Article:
The influence of the brain and spinal cord in producing the flexure of the body is well shown in embryos with aneneephaly and spina bifida. In the absence of brain and spinal cord, the ventral flexnre of the body axis is reduced or absent. An anenccphalic. embryo of about two months (27 mm. head-trunk length) in my collection shows no ventral flexure of the body axis. The axis is nearly straight, the face being directed ventralward. In older fetuses of this character, as is well known, the face looks upward as well as forward, giving the so-called “frog-face” expression. In a mid-sagittal section of such a fetus, I find the base of the cranium making an angle dorsalward at the junction with the vertebral column, instead of ventralward as in the normal condition. This is evidently due to the unopposed expansion in the facial region, not meeting the normal resistance of t.he cranial contents. A study of younger embryos (first and second months) of this class ought to throw more light upon the relation of the growth of the central nervous system to the production of the body flexure. This much is certain, however, that the absence or rudimentary condition of the brain and spinal cord (at least in the later stages) does not prevent the descent of the thoracic and abdominal viscera; for I find these organs at approximately their normal vertebral levels in fetuses with this deformity.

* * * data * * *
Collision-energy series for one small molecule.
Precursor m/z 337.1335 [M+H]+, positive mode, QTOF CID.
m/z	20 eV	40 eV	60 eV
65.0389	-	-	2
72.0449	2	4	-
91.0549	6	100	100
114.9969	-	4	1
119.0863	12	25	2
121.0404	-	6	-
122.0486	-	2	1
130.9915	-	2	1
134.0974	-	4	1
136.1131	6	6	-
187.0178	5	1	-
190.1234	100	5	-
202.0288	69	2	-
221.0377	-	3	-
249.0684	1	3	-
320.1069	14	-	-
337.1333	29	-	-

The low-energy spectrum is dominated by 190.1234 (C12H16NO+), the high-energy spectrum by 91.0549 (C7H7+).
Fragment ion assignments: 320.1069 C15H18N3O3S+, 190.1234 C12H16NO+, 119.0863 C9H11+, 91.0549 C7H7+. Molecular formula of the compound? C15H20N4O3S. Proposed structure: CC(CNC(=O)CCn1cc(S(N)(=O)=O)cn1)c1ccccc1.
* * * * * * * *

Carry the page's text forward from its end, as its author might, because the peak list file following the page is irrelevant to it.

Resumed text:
A study of the relations in the normal embryo leads to a similar conclusion. However important the ventral flexure of the body axis may be in displacing the heart and other organs in the early embryo, it is certain that this is not the only factor involved. At the end of the period of greatest flexnre, as seen in the 11 mm. embryo (Fig. 1), the viscera still lie far above (i. e., cephalad to) their permanent levels. The continued descent of the viscera along the vertebral column is clearly apparent when Figs. 1, 2, 3, and -L are compared. His[4] also recognized that the displacement of the viscera is only in part accounted for by the ventral body fiexure. The final displacement was explained as an apparent migration of the viscera downward along the body axis. He states that in reality the cervical portion of the spinal cord (and column) undergoes a relative elongation about the sixth weck, so that it actually pushes upward into the head region, thus moving apast the ventral viscera, which are left lying opposite a lower level on the vertebral column. The neck prominence (Nackenhocker) characteristic of this period he explained as due to this pushing upward of the cervical portion of the spinal cord.